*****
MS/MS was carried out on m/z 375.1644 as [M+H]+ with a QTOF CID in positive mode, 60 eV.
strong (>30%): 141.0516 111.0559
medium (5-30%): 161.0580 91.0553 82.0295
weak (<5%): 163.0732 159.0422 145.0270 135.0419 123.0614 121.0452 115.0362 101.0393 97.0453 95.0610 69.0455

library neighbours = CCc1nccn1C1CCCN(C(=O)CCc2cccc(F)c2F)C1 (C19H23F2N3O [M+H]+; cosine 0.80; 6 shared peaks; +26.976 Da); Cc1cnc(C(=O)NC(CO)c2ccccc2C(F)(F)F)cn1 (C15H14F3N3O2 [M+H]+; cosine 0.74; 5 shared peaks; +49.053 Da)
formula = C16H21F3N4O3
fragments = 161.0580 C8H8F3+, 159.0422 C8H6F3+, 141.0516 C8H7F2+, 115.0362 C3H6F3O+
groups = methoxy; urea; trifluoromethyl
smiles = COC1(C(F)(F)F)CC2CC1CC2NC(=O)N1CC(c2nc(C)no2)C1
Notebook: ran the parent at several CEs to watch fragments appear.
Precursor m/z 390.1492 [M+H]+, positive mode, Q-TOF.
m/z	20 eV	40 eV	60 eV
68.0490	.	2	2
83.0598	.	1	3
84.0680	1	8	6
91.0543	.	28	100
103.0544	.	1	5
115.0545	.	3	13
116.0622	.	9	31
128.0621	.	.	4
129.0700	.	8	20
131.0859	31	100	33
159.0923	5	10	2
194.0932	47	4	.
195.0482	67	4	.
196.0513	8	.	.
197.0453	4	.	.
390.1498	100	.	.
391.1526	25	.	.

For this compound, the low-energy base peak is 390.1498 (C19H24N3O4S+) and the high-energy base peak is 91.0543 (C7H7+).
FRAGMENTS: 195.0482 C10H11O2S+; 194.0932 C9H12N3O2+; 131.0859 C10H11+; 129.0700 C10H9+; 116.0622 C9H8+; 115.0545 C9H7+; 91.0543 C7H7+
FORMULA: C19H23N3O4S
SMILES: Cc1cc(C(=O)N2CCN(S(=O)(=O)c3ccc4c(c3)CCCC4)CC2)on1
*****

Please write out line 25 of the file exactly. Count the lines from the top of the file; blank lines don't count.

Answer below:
195.0482	67	4	.